In reviewing these injuries from some of the belligerent powers, the moderation, the firmness & the wisdom of the legislature will all be called into action. We ought still to hope that time & a more correct estimate, of interests as well as of character, will produce the justice we are bound to expect. But should any nation deceive itself by false calculations and disappoint that expectation, we must join in the unprofitable contest, as unprofitable as it is immoral, of trying which party can do the other the most harm. Some of these injuries may perhaps admit a peaceable remedy. Where that is competent it is always the most desirable. We may suspend intercourse with nations which harass it by stem. We may tax the commerce of the wrong doers to relieve the individuals wronged. We may pass a navigation act, adapted to our position & circumstances, only avoiding to confound the just with the unjust. But some of them are of a nature to be met by force only, & all of them may lead to it. I cannot therefore but recommend such preparations as circumstances call for. The first object is to place our seaport towns out of the danger of insult. I have already given orders Measures have been already taken for furnishing them with a sufficient number of heavy cannon on travelling carriages, for the service of such land batteries as may prevent armed vessels from approaching or injuring them make a part of their defence against armed vessels approaching them. In aid of these will be requisite it is desirable we should have a competent number of gunboats: & the number, to be competent, must be considerable. Experience has proved their utility no longer doubtful: and If immediately begun, they may be in readiness for service at the opening of the next season. Whether it will be necessary to augment our land forces, will probably be decided by occurrences probably in the course of your session. In the meantime you will consider whether it would not be expedient, for a state of peace as well as of war, so to organize or class or marshall the militia, as would enable us on any sudden emergency, to call for the services of the younger portions, unencumbered with the old and those burthened with having families. Upwards of three hundred thousand able bodied men, between the ages of eighteen & twenty-six years, which the last Census shews we may now count within our limits, will furnish a competent number for offence or defence, in any point where they may be wanted, and will give time for raising regular forces, after the necessity of them shall become certain, and the reducing to the early period of life all its active service, cannot but be desirable to our younger citizens of all times of the present an to come as well as future times, inasmuch as it engages to them in more advanced life age a quiet and undisturbed repose in the bosom of their families. I cannot then but earnestly exhort you recommend to take under your earliest early consideration the expediency of so modifying our militia system as, by a separation of the more active from the inactive part from that which is less so, we may draw from it, when necessary, an efficient corps, fit for real and active service, & to be called to it in regular rotation.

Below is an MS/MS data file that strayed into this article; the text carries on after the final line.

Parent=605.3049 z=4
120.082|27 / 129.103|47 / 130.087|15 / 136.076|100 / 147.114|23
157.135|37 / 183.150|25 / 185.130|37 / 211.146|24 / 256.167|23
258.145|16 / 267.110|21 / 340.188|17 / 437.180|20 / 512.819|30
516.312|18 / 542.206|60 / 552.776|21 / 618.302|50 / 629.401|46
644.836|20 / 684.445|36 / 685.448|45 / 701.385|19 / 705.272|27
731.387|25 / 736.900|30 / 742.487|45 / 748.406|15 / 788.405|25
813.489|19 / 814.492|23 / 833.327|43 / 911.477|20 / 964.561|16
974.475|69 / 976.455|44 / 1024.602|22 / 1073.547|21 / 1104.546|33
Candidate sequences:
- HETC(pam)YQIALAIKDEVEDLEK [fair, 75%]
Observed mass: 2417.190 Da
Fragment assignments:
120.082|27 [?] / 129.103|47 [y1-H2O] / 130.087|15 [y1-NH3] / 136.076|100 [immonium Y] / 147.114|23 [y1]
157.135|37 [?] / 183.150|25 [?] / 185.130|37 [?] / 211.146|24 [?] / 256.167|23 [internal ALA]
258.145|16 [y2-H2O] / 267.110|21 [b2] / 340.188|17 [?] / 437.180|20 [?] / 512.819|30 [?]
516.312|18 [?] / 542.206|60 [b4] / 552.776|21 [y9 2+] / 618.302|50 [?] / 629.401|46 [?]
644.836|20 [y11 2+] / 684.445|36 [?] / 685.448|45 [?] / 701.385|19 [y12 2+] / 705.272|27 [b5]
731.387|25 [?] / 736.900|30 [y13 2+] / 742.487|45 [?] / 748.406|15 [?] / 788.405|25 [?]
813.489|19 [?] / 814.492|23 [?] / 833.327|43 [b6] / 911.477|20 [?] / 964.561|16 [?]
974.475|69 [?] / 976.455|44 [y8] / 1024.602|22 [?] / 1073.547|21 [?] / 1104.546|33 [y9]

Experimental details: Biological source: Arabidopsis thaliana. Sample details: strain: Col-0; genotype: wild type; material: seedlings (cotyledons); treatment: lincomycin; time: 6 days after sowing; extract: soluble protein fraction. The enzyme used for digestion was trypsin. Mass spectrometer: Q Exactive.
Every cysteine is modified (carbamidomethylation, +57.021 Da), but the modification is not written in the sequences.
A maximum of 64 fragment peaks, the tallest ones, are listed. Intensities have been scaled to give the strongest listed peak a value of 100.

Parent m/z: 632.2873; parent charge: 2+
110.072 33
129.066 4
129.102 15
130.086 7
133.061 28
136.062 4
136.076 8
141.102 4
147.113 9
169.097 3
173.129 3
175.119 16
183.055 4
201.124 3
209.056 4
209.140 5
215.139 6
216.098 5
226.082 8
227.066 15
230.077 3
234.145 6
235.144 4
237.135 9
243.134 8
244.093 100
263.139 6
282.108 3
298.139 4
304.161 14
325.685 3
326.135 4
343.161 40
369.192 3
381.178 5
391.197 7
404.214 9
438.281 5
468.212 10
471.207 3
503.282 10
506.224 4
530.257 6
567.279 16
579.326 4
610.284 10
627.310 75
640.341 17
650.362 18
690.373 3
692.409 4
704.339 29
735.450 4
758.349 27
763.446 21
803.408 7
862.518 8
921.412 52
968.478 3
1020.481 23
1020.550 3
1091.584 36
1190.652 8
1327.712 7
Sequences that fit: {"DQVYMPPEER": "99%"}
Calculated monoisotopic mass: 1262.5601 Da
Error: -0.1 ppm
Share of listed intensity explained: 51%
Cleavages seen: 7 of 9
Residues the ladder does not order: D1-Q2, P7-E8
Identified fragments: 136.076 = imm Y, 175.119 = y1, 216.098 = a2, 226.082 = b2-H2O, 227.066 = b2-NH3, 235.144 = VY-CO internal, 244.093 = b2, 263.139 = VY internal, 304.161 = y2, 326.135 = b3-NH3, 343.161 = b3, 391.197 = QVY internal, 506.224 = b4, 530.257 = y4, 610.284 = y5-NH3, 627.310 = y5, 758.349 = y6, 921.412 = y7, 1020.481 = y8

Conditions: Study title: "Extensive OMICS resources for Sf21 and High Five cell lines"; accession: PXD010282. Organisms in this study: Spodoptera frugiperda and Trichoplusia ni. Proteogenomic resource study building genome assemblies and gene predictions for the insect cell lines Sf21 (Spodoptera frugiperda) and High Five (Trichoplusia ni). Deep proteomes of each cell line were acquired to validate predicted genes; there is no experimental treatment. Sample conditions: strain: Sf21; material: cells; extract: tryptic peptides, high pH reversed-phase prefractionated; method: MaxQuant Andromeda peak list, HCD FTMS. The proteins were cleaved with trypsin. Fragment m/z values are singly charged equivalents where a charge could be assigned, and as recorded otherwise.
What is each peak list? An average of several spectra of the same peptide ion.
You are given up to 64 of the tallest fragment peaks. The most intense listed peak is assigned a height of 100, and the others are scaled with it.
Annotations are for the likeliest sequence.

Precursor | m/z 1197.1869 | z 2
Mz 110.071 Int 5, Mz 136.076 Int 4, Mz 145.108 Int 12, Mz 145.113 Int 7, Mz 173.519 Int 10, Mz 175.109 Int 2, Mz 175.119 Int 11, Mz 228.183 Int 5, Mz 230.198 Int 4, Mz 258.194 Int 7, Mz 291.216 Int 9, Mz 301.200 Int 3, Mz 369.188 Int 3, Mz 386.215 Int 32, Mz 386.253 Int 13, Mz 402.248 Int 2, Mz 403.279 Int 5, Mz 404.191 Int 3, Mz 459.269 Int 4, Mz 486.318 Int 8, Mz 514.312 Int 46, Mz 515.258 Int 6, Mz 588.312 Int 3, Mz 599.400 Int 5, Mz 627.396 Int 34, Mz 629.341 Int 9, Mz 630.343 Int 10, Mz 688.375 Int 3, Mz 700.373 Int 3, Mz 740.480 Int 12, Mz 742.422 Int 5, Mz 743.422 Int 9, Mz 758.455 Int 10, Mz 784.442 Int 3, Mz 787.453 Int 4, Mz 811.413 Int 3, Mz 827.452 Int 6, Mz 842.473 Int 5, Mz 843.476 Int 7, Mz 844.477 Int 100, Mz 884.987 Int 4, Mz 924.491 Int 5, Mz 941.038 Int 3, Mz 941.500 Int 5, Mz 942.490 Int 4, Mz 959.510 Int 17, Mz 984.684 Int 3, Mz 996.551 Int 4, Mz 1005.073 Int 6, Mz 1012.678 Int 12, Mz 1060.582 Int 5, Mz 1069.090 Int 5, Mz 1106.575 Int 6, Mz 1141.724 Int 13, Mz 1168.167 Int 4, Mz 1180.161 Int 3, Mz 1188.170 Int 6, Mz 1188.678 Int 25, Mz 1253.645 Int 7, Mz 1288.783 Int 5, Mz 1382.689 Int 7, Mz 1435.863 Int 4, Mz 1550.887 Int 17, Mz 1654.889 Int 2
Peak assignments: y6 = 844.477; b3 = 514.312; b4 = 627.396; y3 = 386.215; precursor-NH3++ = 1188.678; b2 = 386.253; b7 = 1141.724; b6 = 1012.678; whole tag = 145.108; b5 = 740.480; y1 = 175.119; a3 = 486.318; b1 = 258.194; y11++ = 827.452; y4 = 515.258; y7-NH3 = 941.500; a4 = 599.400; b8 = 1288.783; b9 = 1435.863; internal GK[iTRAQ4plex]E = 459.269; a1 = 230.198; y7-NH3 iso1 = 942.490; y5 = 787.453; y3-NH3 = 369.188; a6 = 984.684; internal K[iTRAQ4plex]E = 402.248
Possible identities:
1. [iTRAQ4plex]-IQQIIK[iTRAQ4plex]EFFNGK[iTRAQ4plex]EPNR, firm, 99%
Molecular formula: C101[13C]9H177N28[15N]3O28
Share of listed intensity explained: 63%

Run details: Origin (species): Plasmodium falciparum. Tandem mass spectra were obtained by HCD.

Considerable provision has been made under former authorities from Congress, of materials for the construction of ships of war of 74 guns. These materials are on hand, subject to the further will of the legislature.